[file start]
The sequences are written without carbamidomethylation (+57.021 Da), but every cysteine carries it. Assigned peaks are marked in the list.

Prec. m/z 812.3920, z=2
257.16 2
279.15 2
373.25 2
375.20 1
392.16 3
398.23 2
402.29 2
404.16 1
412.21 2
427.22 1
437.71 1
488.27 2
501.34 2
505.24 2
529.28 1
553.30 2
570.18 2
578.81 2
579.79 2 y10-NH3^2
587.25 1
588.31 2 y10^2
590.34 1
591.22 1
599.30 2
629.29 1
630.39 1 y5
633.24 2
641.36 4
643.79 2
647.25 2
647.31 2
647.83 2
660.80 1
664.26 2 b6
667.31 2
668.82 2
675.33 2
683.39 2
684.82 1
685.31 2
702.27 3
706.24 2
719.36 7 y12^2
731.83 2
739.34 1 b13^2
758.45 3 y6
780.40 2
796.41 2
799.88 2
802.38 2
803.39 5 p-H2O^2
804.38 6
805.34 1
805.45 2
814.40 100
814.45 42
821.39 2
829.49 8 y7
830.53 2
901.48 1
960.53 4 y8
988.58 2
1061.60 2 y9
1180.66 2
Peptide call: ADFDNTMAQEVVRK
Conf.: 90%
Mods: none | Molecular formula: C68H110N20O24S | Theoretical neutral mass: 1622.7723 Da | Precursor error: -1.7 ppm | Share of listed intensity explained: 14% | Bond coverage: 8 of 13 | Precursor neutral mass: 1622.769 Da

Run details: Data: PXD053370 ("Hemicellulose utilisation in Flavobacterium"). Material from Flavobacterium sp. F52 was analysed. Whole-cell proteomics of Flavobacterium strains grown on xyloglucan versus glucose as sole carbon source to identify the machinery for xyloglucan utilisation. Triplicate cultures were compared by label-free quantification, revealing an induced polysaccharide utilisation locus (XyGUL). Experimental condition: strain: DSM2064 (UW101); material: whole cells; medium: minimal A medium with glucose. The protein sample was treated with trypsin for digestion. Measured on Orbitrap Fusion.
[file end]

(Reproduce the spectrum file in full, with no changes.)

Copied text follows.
The sequences are written without carbamidomethylation (+57.021 Da), but every cysteine carries it. Assigned peaks are marked in the list.

Prec. m/z 812.3920, z=2
257.16 2
279.15 2
373.25 2
375.20 1
392.16 3
398.23 2
402.29 2
404.16 1
412.21 2
427.22 1
437.71 1
488.27 2
501.34 2
505.24 2
529.28 1
553.30 2
570.18 2
578.81 2
579.79 2 y10-NH3^2
587.25 1
588.31 2 y10^2
590.34 1
591.22 1
599.30 2
629.29 1
630.39 1 y5
633.24 2
641.36 4
643.79 2
647.25 2
647.31 2
647.83 2
660.80 1
664.26 2 b6
667.31 2
668.82 2
675.33 2
683.39 2
684.82 1
685.31 2
702.27 3
706.24 2
719.36 7 y12^2
731.83 2
739.34 1 b13^2
758.45 3 y6
780.40 2
796.41 2
799.88 2
802.38 2
803.39 5 p-H2O^2
804.38 6
805.34 1
805.45 2
814.40 100
814.45 42
821.39 2
829.49 8 y7
830.53 2
901.48 1
960.53 4 y8
988.58 2
1061.60 2 y9
1180.66 2
Peptide call: ADFDNTMAQEVVRK
Conf.: 90%
Mods: none | Molecular formula: C68H110N20O24S | Theoretical neutral mass: 1622.7723 Da | Precursor error: -1.7 ppm | Share of listed intensity explained: 14% | Bond coverage: 8 of 13 | Precursor neutral mass: 1622.769 Da

Run details: Data: PXD053370 ("Hemicellulose utilisation in Flavobacterium"). Material from Flavobacterium sp. F52 was analysed. Whole-cell proteomics of Flavobacterium strains grown on xyloglucan versus glucose as sole carbon source to identify the machinery for xyloglucan utilisation. Triplicate cultures were compared by label-free quantification, revealing an induced polysaccharide utilisation locus (XyGUL). Experimental condition: strain: DSM2064 (UW101); material: whole cells; medium: minimal A medium with glucose. The protein sample was treated with trypsin for digestion. Measured on Orbitrap Fusion.